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IT Conversations: more about the net as a giant zero

If you enjoyed Doc Searl's recent post on Giant Zero Journalism, this podcast (via Adriana's Furl feed), which I of course only found time to listen to this weekend, provides further food for thought:

Craig Burton has said that the best geometric representation of the net's end-to-end architecture is a hollow sphere comprised of everything and everybody on it. Doc Searls, senior editor for Linux Journal, used this statement to describe the hollow sphere as a "giant zero” that it puts every point at virtually zero distance from every other point. He joins Phil and Scott to discuss his current work on the concept and how it has changed communication. Doc also evaluates the importance of blogging in current communications and illustrates how bloggers can influence more traditional writing.

Did you miss the post on Giant Zero Journalism, and the vibrant web discussion it snowballed into? Here's a few highlights:

It is essential for the mainstream media to understand that the larger information ecosystem is one that grows wild on the Net and supports everybody who wants to inform anybody else. It no longer grows inside the mainstream media's walled gardens. Those gardens will continue to thrive only to the degree that they do two things: 1) open up; and 2) live symbiotically with individuals outside who want to work together for common purposes.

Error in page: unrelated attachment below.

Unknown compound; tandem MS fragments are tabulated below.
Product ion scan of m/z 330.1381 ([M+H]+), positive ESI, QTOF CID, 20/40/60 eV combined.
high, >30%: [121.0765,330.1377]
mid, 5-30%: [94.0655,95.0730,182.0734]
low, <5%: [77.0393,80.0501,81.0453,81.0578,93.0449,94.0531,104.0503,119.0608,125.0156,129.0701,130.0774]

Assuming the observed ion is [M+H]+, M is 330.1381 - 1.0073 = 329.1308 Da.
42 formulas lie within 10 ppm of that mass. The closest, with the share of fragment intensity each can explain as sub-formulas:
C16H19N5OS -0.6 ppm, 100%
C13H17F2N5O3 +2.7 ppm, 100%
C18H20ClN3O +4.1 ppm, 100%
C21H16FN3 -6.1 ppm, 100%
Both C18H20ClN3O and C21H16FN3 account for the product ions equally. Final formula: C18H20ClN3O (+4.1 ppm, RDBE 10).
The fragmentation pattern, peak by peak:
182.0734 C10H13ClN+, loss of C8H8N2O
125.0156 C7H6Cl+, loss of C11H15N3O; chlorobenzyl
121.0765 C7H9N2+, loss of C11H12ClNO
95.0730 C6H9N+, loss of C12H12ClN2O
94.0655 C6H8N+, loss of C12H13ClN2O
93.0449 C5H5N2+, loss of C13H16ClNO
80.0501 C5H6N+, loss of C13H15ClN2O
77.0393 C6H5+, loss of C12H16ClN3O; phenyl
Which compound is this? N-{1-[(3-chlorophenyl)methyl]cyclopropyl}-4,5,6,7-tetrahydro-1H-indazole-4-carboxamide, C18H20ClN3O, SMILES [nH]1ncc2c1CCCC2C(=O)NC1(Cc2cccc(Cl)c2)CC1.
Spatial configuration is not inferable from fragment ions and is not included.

We have readers and viewers, not just "audiences" and "consumers". We write articles and essays and posts, not just "generate content". "User-generated content", or UGC, is an ugly, insulting and misleading label.

"Content" is inert. It isn't alive. It doesn't grow, or catch fire, or go viral. Ideas and insights do that. Interesting facts do that. "Audiences" are passive. They sit still, clap and leave. That might be what happened with newspapers and radio and TV in the old MSM-controlled world, but it's not what happens on The Giant Zero. It's not what happens with blogging, or with citizen journalism. Here it's all about contribution, participation. It involves conversation, but it goes beyond that into relationship — with readers, with viewers, with the larger ecosystem by which we all inform each other.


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